12th April, 2016 (MAINS)


Q1. Whereas the British planters had developed tea gardens all along the Shivaliks and Lesser Himalayas from Assam to Himachal Pradesh, in effect they did not succeed beyond the Darjeeling area. Explain. [10marks/2014/GS-1] 150 words.

Please write answer in the comments section.

  • RK

    The reasons behind why the British planters didn’t succeed beyond Darjeeling area are as follows-
    a- British planters worked for profit maximization and area beyond darjeeling hill didnt suit them for the said purpose
    b- Shivaliks and lesser himalayas were ideal place for cultivating tea, these areas provide required soil,rainfall, temp.,sunlight, humidity and other favorable climatic conditions
    c- These areas were relatively calm unlike politically charged mainland of India
    d- Absence of bigger intermediary class like zamindars as they existed in Bengal & Bihar helped planters to work more freely
    e- Less population in these areas helped them for carrying mass cultivation in vacant lands
    f- Forests were cleared for plantation without much protest
    g- Labors were easily brought from tribal areas of Bihar, Bengal and orrisa

    • OpenForCriticism

      Your answer has good points note down..:)

  • OpenForCriticism

    Please review:

    To break the Chinese monopoly in Tea trade British introduced tea plantation in India.

    British brought the tea seeds from China and planted in the Shavlik regions, foot hills of lesser Himalayas like Calcutta, Darjeeling, and Dehradun.

    Tea plants needs low temperature, well drained slopes and intense rainfall which existed on the Assam and near Darjeeling area for the growth.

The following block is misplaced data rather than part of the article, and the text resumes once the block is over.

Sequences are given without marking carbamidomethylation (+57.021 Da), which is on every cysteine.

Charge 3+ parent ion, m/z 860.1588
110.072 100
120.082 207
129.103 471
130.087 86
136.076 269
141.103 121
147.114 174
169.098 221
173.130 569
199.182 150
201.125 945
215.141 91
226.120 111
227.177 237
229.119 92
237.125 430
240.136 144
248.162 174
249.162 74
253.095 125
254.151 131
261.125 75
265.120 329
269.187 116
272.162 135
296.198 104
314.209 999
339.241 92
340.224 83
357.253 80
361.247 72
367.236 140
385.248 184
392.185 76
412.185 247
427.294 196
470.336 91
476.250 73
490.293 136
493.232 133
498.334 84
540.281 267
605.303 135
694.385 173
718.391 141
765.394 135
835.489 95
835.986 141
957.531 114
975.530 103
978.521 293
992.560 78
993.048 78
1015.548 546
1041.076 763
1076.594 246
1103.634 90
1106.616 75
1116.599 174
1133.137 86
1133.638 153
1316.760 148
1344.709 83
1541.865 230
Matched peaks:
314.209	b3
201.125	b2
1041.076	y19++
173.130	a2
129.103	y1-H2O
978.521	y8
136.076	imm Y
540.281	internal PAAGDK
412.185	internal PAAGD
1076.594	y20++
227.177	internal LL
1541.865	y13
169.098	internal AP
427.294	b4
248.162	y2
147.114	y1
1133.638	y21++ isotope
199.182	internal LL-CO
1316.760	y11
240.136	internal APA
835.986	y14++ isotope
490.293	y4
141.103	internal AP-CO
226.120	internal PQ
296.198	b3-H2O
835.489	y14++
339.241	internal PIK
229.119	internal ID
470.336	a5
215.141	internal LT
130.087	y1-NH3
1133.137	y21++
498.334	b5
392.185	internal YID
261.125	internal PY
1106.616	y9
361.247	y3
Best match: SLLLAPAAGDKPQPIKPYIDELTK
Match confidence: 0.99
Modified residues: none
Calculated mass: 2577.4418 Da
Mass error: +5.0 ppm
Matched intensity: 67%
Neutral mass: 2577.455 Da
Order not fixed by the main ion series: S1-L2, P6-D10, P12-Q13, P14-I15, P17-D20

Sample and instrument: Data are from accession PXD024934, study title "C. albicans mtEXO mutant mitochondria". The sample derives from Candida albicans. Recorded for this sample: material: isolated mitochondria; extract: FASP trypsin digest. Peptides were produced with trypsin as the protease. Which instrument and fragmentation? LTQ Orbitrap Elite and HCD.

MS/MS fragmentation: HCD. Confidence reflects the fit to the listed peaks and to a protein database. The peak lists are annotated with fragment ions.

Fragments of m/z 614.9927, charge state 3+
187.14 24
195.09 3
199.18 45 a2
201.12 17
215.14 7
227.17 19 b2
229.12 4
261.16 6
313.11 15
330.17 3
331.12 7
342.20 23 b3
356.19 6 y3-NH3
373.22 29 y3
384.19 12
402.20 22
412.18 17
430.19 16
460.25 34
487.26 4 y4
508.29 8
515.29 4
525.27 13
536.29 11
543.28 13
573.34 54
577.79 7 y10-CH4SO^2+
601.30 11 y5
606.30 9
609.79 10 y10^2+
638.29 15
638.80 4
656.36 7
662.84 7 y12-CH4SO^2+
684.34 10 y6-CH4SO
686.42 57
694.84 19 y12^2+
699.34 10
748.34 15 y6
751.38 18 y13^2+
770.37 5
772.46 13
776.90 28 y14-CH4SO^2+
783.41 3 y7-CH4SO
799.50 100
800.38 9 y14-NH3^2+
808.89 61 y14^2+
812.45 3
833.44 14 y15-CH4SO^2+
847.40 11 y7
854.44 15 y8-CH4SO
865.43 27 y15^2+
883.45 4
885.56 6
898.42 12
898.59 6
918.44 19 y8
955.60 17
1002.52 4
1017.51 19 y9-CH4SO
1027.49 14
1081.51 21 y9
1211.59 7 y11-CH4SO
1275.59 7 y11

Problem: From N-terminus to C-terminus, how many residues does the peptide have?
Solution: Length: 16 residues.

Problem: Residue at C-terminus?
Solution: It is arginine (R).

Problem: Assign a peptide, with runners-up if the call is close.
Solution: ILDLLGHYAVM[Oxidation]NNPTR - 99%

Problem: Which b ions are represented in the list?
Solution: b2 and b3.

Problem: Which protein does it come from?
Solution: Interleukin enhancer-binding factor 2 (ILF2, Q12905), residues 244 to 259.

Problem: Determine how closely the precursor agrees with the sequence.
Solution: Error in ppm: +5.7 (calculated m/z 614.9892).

Ironically Chinese tea seedlings could not survive the cold in winter and hot in summer weather conditions.

    In Shavlik regions and Lesser Himalayas, The temperature relatively very compared to Assam and Darjeeling and Very low temperature adversely affects the tea cultivation. And this is the reason tea plantation could not succeed beyond Darjeeling

    • RK

      hey..good one..but i think that apart from geographical factors, other areas are bit ignored in this ans..

      • OpenForCriticism

        Hey Thanks for reviewing. I think the same.. i will improve it.

    • Neha Jha

      Your points are good..but please start working on your presentations. Atleast, add a one line introduction. Keep writing:-)

  • Neha Jha

    Please Review:

    British took tea from China and learned the expertise to produce tea. This was done to supplant their import dependence on China
    and tried tea plantation in hilly terrain of India with equivalent climate. They experimented this from Ranchi to Kangra. But, despite this they could not succeed due to:
    1) The favourable climate i.e., high rainfall available for tea only in Darjeeling
    2) The Ranchi gardens have poor soil not suitable for tea cultivation.
    3) The temperature and humidity needed by tea were not available in Himahchal Pradesh and Dehradun although soil in Dehradun is
    equivalent to that of Assam
    4) Presence of cheap labour through bonded labours permitted by Plantation act which brought labours to work on plantations from
    Bihar and Bengal.
    Even in some other areas like Kangra, Britishers were successful in growing tea but due to earthquake they handed it over to locals who didn’t knew technical knowhow and could not maintain the plantations.